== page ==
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Mountaineers on Everest in 2009. Photo: STR/AFP/Getty Images

Nepal rejects claims that recent deaths on Mount Everest resulted from overcrowding or government negligence, a government spokesman tells Axios.

Why it matters: Nepali authorities are under pressure to limit the number of permits issued for mountaineers to climb the 29,028 foot peak after the 11 recent deaths, 9 of which came on the Nepali side of Everest. Nepal doesn’t place strict limitations on who can attempt the climb.

  • A record 381 permits were issued this season during a narrow window of improved weather. With support teams, there were upwards of 600 total climbers, per the BBC.
  • The New York Times described “a crowded, unruly scene reminiscent of Lord of the Flies” near the summit, and reported that climbers were left exposed to the elements for extended periods due to overcrowding.
  • This has been the 4th deadliest climbing season on record. The deadliest came in 2015 when a massive earthquake triggered an avalanche.

Nepali Minister for Information and Communication Gokul Prasad Baskota tells Axios that climbing Everest is “a life threatening adventure” and the government should not be blamed for accidents that occur in such an unpredictable environment.

  • Baskota said the government would work to improve weather forecasts and look into other possible precautions, but said climbers and tour guides should ensure their own fitness and training.

The bottom line: Nepal is home to 8 of the world’s 10 highest peaks and mountaineering is vital to the country's tourism industry, with $5 million flowing directly to the government last year, and many other sectors benefiting.

  • Climbers eyeing Everest pay around $45,000 to expedition companies on average, and some pay much more. Around $11,000 goes to the Nepali government for permits.
  • With all that money involved, there is stiff competition to bring clients to the top of the world. Now, calls for stiffer regulations are growing louder.

Go deeper

Mayors press Biden to adopt progressive immigration agenda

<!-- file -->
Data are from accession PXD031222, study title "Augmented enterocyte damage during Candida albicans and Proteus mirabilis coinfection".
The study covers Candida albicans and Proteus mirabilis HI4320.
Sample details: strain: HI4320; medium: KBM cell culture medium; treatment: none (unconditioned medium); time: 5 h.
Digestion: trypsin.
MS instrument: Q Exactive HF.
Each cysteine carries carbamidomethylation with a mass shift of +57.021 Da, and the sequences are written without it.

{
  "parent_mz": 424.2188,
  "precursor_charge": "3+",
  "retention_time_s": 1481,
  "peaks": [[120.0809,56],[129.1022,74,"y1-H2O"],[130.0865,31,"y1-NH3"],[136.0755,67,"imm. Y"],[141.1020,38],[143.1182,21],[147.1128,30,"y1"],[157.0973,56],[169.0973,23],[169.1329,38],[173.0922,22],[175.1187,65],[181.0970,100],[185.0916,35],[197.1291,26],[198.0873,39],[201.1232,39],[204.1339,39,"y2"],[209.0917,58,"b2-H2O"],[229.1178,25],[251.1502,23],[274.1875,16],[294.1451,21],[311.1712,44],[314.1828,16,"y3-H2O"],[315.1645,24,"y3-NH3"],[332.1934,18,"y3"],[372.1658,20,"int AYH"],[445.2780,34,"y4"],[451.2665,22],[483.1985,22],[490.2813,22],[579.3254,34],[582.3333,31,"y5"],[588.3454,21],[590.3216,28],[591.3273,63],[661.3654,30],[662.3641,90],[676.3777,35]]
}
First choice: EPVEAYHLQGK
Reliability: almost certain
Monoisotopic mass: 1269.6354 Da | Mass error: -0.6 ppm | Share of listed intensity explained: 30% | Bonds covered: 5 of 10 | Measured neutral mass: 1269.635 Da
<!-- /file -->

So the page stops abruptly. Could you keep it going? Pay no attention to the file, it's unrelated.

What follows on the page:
Illustration: Sarah Grillo/Axios

A coalition of nearly 200 mayors and county executives is challenging Joe Biden and the incoming Congress to adopt a progressive immigration agenda that would give everyone a pathway to citizenship.

Why it matters: The group's goals, set out in a white paper released today, seem to fall slightly to the left of what the president-elect plans to propose on Inauguration Day — though not far — and come at a time of intense national polarization over immigration.

Caitlin Owens, author of Vitals
19 mins ago - Health

Demand for coronavirus vaccines is outstripping supply

Illustration: Aïda Amer/Axios

Now that nearly half of the U.S. population could be eligible for coronavirus vaccines, America is facing the problem experts thought we’d have all along: demand for the vaccine is outstripping supply.

Why it matters: The Trump administration’s call for states to open up vaccine access to all Americans 65 and older and adults with pre-existing conditions may have helped massage out some bottlenecks in the distribution process, but it’s also led to a different kind of chaos.

Woman who allegedly stole laptop from Pelosi's office to sell to Russia is arrested

Photo: FBI

A woman accused of breaching the Capitol and planning to sell to Russia a laptop or hard drive she allegedly stole from Speaker Nancy Pelosi's office was arrested in Pennsylvania's Middle District Monday, the Department of Justice said.

Driving the news: Riley June Williams, 22, is charged with illegally entering the Capitol as well as violent entry and disorderly conduct. She has not been charged over the laptop allegation and the case remains under investigation, per the DOJ.